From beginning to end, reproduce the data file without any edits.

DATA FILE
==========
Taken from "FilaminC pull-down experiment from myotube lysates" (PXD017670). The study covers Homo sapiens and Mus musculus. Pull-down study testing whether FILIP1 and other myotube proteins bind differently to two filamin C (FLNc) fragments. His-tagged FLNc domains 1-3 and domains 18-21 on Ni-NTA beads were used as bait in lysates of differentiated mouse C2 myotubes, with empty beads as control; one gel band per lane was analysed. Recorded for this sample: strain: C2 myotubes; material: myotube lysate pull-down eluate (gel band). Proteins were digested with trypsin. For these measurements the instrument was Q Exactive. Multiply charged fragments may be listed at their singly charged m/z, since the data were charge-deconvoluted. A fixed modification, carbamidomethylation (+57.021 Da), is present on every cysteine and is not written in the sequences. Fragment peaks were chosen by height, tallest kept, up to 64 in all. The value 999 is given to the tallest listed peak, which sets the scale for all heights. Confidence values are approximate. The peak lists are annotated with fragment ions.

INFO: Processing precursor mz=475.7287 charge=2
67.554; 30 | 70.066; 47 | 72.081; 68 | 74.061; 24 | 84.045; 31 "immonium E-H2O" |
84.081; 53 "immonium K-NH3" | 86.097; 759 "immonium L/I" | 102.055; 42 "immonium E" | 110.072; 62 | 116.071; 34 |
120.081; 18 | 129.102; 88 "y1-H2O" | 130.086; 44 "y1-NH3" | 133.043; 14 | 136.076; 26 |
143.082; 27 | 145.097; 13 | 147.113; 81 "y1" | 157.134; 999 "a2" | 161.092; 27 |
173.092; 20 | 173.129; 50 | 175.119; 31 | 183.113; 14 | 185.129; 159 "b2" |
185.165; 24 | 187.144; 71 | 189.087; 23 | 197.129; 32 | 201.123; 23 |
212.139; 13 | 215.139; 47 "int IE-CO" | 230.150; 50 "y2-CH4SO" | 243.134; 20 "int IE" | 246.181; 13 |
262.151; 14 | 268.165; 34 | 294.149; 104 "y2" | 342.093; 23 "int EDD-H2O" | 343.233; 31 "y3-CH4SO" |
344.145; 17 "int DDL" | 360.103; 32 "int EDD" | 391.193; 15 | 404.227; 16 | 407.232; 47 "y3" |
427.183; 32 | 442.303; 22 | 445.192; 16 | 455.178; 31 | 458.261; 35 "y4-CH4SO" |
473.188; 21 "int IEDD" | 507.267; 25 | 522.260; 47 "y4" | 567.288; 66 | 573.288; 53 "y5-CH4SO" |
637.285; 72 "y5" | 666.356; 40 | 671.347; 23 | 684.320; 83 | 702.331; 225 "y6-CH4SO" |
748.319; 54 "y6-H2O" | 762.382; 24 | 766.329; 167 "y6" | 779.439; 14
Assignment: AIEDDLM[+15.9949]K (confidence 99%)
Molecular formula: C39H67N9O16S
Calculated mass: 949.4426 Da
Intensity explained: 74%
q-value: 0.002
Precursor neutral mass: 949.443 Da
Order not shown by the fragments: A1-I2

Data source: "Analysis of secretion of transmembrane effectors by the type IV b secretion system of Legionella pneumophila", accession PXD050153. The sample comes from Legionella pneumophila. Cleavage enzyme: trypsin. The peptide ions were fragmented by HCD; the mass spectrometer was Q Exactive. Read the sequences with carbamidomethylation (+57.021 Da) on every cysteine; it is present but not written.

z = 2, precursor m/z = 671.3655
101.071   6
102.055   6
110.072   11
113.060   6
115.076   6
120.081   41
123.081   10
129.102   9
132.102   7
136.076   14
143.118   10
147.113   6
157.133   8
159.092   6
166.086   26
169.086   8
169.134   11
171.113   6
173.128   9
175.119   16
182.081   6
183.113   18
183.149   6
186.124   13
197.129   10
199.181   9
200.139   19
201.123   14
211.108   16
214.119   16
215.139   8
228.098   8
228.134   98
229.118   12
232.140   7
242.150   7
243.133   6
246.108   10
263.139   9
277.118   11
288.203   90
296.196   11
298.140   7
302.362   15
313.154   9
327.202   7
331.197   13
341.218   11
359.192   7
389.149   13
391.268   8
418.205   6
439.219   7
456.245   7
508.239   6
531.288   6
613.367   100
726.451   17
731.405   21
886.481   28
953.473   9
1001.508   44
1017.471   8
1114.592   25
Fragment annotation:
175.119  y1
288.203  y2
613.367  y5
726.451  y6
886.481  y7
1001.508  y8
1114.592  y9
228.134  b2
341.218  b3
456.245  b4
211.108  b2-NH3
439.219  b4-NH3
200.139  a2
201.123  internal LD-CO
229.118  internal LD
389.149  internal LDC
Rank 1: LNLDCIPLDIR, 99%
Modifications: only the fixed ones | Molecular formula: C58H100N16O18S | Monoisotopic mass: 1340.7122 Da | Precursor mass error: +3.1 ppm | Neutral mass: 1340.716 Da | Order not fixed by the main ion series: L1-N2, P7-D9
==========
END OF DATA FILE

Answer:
Taken from "FilaminC pull-down experiment from myotube lysates" (PXD017670). The study covers Homo sapiens and Mus musculus. Pull-down study testing whether FILIP1 and other myotube proteins bind differently to two filamin C (FLNc) fragments. His-tagged FLNc domains 1-3 and domains 18-21 on Ni-NTA beads were used as bait in lysates of differentiated mouse C2 myotubes, with empty beads as control; one gel band per lane was analysed. Recorded for this sample: strain: C2 myotubes; material: myotube lysate pull-down eluate (gel band). Proteins were digested with trypsin. For these measurements the instrument was Q Exactive. Multiply charged fragments may be listed at their singly charged m/z, since the data were charge-deconvoluted. A fixed modification, carbamidomethylation (+57.021 Da), is present on every cysteine and is not written in the sequences. Fragment peaks were chosen by height, tallest kept, up to 64 in all. The value 999 is given to the tallest listed peak, which sets the scale for all heights. Confidence values are approximate. The peak lists are annotated with fragment ions.

INFO: Processing precursor mz=475.7287 charge=2
67.554; 30 | 70.066; 47 | 72.081; 68 | 74.061; 24 | 84.045; 31 "immonium E-H2O" |
84.081; 53 "immonium K-NH3" | 86.097; 759 "immonium L/I" | 102.055; 42 "immonium E" | 110.072; 62 | 116.071; 34 |
120.081; 18 | 129.102; 88 "y1-H2O" | 130.086; 44 "y1-NH3" | 133.043; 14 | 136.076; 26 |
143.082; 27 | 145.097; 13 | 147.113; 81 "y1" | 157.134; 999 "a2" | 161.092; 27 |
173.092; 20 | 173.129; 50 | 175.119; 31 | 183.113; 14 | 185.129; 159 "b2" |
185.165; 24 | 187.144; 71 | 189.087; 23 | 197.129; 32 | 201.123; 23 |
212.139; 13 | 215.139; 47 "int IE-CO" | 230.150; 50 "y2-CH4SO" | 243.134; 20 "int IE" | 246.181; 13 |
262.151; 14 | 268.165; 34 | 294.149; 104 "y2" | 342.093; 23 "int EDD-H2O" | 343.233; 31 "y3-CH4SO" |
344.145; 17 "int DDL" | 360.103; 32 "int EDD" | 391.193; 15 | 404.227; 16 | 407.232; 47 "y3" |
427.183; 32 | 442.303; 22 | 445.192; 16 | 455.178; 31 | 458.261; 35 "y4-CH4SO" |
473.188; 21 "int IEDD" | 507.267; 25 | 522.260; 47 "y4" | 567.288; 66 | 573.288; 53 "y5-CH4SO" |
637.285; 72 "y5" | 666.356; 40 | 671.347; 23 | 684.320; 83 | 702.331; 225 "y6-CH4SO" |
748.319; 54 "y6-H2O" | 762.382; 24 | 766.329; 167 "y6" | 779.439; 14
Assignment: AIEDDLM[+15.9949]K (confidence 99%)
Molecular formula: C39H67N9O16S
Calculated mass: 949.4426 Da
Intensity explained: 74%
q-value: 0.002
Precursor neutral mass: 949.443 Da
Order not shown by the fragments: A1-I2

Data source: "Analysis of secretion of transmembrane effectors by the type IV b secretion system of Legionella pneumophila", accession PXD050153. The sample comes from Legionella pneumophila. Cleavage enzyme: trypsin. The peptide ions were fragmented by HCD; the mass spectrometer was Q Exactive. Read the sequences with carbamidomethylation (+57.021 Da) on every cysteine; it is present but not written.

z = 2, precursor m/z = 671.3655
101.071   6
102.055   6
110.072   11
113.060   6
115.076   6
120.081   41
123.081   10
129.102   9
132.102   7
136.076   14
143.118   10
147.113   6
157.133   8
159.092   6
166.086   26
169.086   8
169.134   11
171.113   6
173.128   9
175.119   16
182.081   6
183.113   18
183.149   6
186.124   13
197.129   10
199.181   9
200.139   19
201.123   14
211.108   16
214.119   16
215.139   8
228.098   8
228.134   98
229.118   12
232.140   7
242.150   7
243.133   6
246.108   10
263.139   9
277.118   11
288.203   90
296.196   11
298.140   7
302.362   15
313.154   9
327.202   7
331.197   13
341.218   11
359.192   7
389.149   13
391.268   8
418.205   6
439.219   7
456.245   7
508.239   6
531.288   6
613.367   100
726.451   17
731.405   21
886.481   28
953.473   9
1001.508   44
1017.471   8
1114.592   25
Fragment annotation:
175.119  y1
288.203  y2
613.367  y5
726.451  y6
886.481  y7
1001.508  y8
1114.592  y9
228.134  b2
341.218  b3
456.245  b4
211.108  b2-NH3
439.219  b4-NH3
200.139  a2
201.123  internal LD-CO
229.118  internal LD
389.149  internal LDC
Rank 1: LNLDCIPLDIR, 99%
Modifications: only the fixed ones | Molecular formula: C58H100N16O18S | Monoisotopic mass: 1340.7122 Da | Precursor mass error: +3.1 ppm | Neutral mass: 1340.716 Da | Order not fixed by the main ion series: L1-N2, P7-D9